I get together with the PagePounders once a week. My friends are funny, dog lovers, but most of all we’re supportive of each other. That said, they’ve never heard me talk about zings and zangs. See, as part of my creativity, I use different expressions to get me in a mood. Some writers would never scream out, “You just zanged.” I do it all the time in the privacy of my writing room. Writers have different names for the same thing. Today let me introduce you to zing and zang.
Sometimes when I’m writing I just can’t connect to the juice that makes the words sing. Juice isn’t magical, but it’s what gives the words zing. I zing words when I’m feeling up, excited, and in the writing wave. I zang when I’m tired, irritable, and I’m stuck underwater where I can’t see the story flow.
So, how to rain zings and not zangs into your prose?
First, before you sit down to write take time to appreciate the small things, and yes, feel appreciative. Watch your dogs play and interact with them. Throw the toy for your cat. Step outside and note the wildlife or lack there of. Admire the changing trees in your back yard or nearby park. Breathe in the fresh air or turn your face to the sun.
I like to walk around my yard to see what’s changed or bloomed. You can’t zing life into words if all you do is zang by staying inside. Even if you have the scene mapped out, it won’t zing unless you ground yourself into the day. Routines are important because it sends a cue to your brain to move from left to right side thinking.
For those of you coming home from work the process is different and its harder. In your transport from work to home, see yourself mentally leaving work behind. If you wear certain tools at work like a stethoscope or uniform visualize taking it off. You’re leaving the job environment to go home and work on your hobby or passion. You can’t arrive home and expect to zing words if your mind is still back on the job. Push work from your mind by studying people.
Watch how they move or choose a word to describe the sound of their voice. Daydream about your vacation. If you spend too much time on your phone, your mind drifts to surfing, texting, or you go back to work by talking about it. Don’t engage! When your mind is free from the work site then visualize the scene you’re going to write. I call this step > mellow. Mellow= you’re in the scene in your mind.
While I’m feeling mellow, I play the scene I intend to write in my mind. In other words, I dream the scene as a movie clip in my head. I make sure the scene reveals a time of day, smells, tastes when appropriate. I think of these as background color. Play the scene in your mind from the viewpoint character. Each scene or chapter has to have a beginning, middle, and end. Make sure yours does before you write it by dreamin’ it first.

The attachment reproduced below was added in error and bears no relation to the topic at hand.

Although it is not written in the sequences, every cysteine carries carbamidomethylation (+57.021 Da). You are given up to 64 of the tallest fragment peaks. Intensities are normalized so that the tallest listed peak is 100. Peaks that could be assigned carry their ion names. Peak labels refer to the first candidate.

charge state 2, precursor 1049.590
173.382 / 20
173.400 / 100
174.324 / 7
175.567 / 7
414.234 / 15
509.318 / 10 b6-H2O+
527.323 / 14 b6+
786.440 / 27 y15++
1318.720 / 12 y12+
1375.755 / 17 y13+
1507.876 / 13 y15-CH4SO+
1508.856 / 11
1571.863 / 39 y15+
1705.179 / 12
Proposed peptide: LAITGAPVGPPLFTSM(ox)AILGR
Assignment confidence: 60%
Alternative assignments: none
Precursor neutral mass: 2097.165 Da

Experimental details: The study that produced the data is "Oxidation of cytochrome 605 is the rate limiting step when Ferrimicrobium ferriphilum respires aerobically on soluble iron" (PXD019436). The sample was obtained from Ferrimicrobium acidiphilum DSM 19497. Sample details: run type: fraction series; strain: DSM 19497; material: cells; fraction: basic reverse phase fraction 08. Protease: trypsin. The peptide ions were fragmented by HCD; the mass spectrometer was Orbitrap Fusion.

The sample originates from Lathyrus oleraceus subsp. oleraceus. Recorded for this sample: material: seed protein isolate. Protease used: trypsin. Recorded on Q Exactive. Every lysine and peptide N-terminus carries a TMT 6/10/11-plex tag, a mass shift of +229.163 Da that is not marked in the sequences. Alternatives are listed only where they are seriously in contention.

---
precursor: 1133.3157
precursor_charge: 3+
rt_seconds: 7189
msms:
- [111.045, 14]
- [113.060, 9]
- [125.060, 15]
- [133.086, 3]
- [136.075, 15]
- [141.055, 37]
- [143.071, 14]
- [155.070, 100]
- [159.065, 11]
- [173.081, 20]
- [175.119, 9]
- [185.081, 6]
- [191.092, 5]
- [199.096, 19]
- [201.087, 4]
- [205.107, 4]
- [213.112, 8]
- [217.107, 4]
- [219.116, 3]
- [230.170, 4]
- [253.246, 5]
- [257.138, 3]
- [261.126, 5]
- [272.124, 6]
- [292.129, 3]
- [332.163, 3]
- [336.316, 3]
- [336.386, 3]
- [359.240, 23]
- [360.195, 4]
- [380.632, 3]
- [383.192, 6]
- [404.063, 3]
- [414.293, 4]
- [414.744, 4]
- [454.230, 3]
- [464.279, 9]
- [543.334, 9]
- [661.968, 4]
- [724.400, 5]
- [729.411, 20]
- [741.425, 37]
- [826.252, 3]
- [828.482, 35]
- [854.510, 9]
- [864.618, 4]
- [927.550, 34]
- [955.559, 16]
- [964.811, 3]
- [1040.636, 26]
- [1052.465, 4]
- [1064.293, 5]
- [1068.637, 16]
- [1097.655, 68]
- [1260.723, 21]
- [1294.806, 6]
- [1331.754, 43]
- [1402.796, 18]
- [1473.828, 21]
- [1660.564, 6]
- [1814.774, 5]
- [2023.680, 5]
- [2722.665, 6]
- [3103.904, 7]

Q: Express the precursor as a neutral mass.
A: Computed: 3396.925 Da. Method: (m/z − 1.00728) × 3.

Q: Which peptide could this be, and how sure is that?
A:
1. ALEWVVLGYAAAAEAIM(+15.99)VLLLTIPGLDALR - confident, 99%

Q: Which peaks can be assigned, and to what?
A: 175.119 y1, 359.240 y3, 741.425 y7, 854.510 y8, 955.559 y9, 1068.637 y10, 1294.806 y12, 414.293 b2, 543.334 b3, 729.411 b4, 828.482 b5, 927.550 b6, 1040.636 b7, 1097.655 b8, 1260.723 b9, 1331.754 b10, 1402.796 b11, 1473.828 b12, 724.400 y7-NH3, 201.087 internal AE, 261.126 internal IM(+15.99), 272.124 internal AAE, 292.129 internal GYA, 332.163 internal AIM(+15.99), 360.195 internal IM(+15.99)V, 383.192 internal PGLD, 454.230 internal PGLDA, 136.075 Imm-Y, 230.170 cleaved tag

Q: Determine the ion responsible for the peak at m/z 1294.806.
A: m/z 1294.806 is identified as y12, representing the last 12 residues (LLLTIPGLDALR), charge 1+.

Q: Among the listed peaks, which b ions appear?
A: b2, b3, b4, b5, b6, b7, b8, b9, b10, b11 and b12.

Another rule is each scene should drive the story forward. By dreamin’ your scene first you avoid having to toss out a scene you’ve spent valuable time on. Even if the words zing, if the scene doesn’t move the story forward you’ve hit a zang.
I know, realizing you’ve hit a zang after a few hours of writing is depressing. Honestly, the way to avoid a zang scene is to write each scene or chapter like it’s a complete story in your head before putting it on paper.
Creativity flows when you’re doing what you love. If your head is filled with leftovers from work, a past argument, or an impending speaking engagement, you’re pushing creativity out. Let the juice flow!
How to stay in creative mode?
1.Be aware of your favorite colors. If you’re not wearing them, look for them in the scenery around you. I have art in my writing room to push me into zing. Even if your writing room is in a closet use paint or fabrics to spark color. Color affects mood.
2.Consider scent to change your mood. This can be from perfume, candles, baking. When your sense of smell is activated, you can zing.
3.Be comfortable. I use a standing computer work station (homemade) and a sitting work station. Just switching between the two can switch me from zang to zing. I’m sorry I waited so long to do it.
4.Music can be helpful to set a mood, but be careful. If you’re singing lyrics, your concentration is divided.
5.Don’t try to edit your words while you’re writing the scene. Turn spell checker off if the red and blue colors bother you. Finish your scene and then go back and edit it. Creativity is a right brain function, editing is left brain, switching between the two creates paragraphs of zing and zang.
6.Your brain needs oxygen to zing. You need to set a timer so you get up and move around while writing. If you sit too long, your blood flow slows, ergo, brain work slows. So get up and jog in place or dance to the music you’ve been playing. I’ve spent hours sitting without much break, and I can tell the difference when I keep the blood flowing to my head.
7.Feeling zang? Glance through your photo albums. Put yourself back into the happy scene and enjoy it.
8.Laugh. Not at people but with people. Laughter is a great mood changer and it’s free. Playing with pets or kids stimulates laughter.
9. If every writer waited for the muse to strike or the zing to flow, books wouldn’t get written. Sometimes zang can be jazzed up in an edit. You have to learn the difference in your writing.
10. When all else fails, look through your high school yearbook. It never fails me.
Creativity is an asset in any workplace and is not just for writers. Creative people find solutions fast because their brain is used to jumping left and right. If you’re feeling zang at work and lagging behind schedule find a way to take an outdoor break. Just moving from artificial light to natural light will affect your brain (mood). Breaks are important to health in so many ways, but break means leaving the area you work in for another. Outside is best, but just going somewhere else in the building is effective.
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